Wednesday, January 19, 2011

US Bancorp and Wells Fargo & Co. lost a foreclosure case in Massachusetts' highest court last week

IN MASSACHUSETTS HIGH COURT US Bancorp and Wells Fargo & Co.
lost a foreclosure case
in Massachusetts' highest court last week that will likely make
foreclosures more difficult in Massachusetts, and could also
influence other courts in the clash between bank foreclosure practices
and state real estate law.

The state Supreme Judicial Court upheld a judge's decision

holding that two foreclosures were invalid because the banks
did not prove they owned the mortgages. In both cases,
the mortgage was pooled with other mortgages into a
trust and converted into mortgage-backed securities
that can be bought and sold by investors. US Bank was
the trustee of one of the trusts, and Wells Fargo was the
trustee of the other trust. In both cases, the back-up
documentation provided to the court did not clearly
demonstrate that the mortgage had been transferred
to the trust. In fact, in both cases a written assignment
of the mortgage to the trust was executed and recorded
months after the completion of the foreclosure. The assignment
to Wells Fargo as trustee declared an effective date
that preceded the publication of the notice of sale
(one of the conditions for a foreclosure in Massachusetts)
 and the foreclosure sale. In upholding the lower court's decision,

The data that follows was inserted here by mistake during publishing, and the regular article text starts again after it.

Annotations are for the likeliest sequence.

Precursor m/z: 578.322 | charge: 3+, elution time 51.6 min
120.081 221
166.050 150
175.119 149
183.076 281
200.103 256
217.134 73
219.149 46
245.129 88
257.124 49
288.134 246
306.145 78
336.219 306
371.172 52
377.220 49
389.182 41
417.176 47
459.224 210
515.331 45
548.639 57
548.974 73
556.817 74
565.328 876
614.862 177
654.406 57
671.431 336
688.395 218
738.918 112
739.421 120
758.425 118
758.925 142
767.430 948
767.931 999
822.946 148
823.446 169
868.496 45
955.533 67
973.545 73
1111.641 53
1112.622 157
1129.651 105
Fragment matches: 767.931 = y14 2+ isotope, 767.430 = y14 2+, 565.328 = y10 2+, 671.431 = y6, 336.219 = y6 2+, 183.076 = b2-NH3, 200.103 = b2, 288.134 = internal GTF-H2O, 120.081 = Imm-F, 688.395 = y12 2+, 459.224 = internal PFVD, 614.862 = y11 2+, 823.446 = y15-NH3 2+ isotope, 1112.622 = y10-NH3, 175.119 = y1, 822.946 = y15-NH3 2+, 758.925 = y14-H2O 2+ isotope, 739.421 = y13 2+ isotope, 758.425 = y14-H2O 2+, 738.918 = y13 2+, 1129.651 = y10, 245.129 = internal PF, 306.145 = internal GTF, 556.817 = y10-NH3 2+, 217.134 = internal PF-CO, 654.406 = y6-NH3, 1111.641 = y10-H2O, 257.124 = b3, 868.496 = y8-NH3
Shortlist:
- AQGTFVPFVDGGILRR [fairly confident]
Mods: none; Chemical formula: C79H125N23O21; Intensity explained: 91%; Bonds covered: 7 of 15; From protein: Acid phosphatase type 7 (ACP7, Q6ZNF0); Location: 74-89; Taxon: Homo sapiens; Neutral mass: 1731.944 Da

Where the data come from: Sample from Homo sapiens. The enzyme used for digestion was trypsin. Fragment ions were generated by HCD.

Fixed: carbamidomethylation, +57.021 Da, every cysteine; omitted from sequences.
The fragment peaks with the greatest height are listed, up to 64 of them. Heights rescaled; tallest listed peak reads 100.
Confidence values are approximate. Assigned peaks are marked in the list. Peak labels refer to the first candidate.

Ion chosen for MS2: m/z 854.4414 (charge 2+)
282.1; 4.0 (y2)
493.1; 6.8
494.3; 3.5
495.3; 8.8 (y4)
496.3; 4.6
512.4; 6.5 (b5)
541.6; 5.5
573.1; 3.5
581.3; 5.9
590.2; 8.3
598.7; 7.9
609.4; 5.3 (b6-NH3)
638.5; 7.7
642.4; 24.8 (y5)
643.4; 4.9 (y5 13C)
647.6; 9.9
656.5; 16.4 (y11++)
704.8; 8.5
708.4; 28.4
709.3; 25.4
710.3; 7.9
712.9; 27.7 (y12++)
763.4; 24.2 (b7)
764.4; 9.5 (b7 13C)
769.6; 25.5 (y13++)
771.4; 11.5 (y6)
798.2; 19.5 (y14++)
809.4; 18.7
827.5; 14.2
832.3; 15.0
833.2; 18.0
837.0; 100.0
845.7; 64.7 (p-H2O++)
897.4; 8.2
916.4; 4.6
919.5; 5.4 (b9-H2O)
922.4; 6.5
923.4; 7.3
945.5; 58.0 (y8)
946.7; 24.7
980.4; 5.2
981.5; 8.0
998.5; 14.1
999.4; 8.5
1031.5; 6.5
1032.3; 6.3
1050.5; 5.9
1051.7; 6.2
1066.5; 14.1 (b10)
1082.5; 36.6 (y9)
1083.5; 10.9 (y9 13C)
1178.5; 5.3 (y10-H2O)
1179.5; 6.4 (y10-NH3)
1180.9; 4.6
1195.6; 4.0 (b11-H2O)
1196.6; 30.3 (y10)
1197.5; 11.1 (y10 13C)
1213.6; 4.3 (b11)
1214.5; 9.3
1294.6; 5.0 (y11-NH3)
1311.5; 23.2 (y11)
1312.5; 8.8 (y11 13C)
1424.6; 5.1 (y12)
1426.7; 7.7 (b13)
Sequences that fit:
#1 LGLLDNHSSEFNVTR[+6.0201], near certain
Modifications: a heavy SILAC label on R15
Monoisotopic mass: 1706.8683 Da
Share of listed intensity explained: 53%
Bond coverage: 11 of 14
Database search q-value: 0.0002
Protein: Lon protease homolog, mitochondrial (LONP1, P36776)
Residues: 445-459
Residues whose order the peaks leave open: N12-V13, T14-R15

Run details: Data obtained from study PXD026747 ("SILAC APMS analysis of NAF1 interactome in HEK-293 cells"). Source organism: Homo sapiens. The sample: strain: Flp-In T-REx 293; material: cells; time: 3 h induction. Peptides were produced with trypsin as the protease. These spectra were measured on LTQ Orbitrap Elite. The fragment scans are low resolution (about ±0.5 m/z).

the court stated that "the judge did not err in concluding that
the securitization documents submitted by [US Bank and
Wells Fargo] failed to demonstrate that they were the holders
of the time of the publication of the
notices [of sale] and the sales. The judge, therefore, did not err
 in rendering judgments against [US Bank and Wells Fargo]."
A judge in a concurring opinion added that he was surprised by
 "the utter carelessness with which [US Bank and Wells Fargo]
 documented the titles to their assets." One of the arguments
made by US Bank and Wells Fargo was that, because they held
 the mortgage note, they had a sufficient financial interest in
the mortgage to allow them to foreclose. The law of many states
 provides that the mortgage follows the note, so that if a party
has possession of the note, it is presumed to have good title
to the mortgage. Massachusetts, however, is not one of those states.
In Massachusetts, where a note has been assigned but there
is no written assignment of the mortgage underlying the note,
the assignment of the note does not carry with it the assignment
of the mortgage. Rather, the holder of the mortgage holds the
mortgage in trust for the purchaser of the note, who has an
equitable right to obtain an assignment of the mortgage,
which may be accomplished by filing an action in court and
obtaining an equitable order of assignment. In the absence
of a valid written assignment of a mortgage or a court order
of assignment (neither of which were provided by either
US Bank or Wells Fargo), the mortgage holder remains unchanged.
While it remains to be seen whether banks will be permitted
to get away with shoddy documentation in states where the law
is that the mortgage follows the note, this decision serves as a warning 
to other banks and lenders to have their record keeping in place 
before starting a foreclosure.

Authored by: Sherwin F. Root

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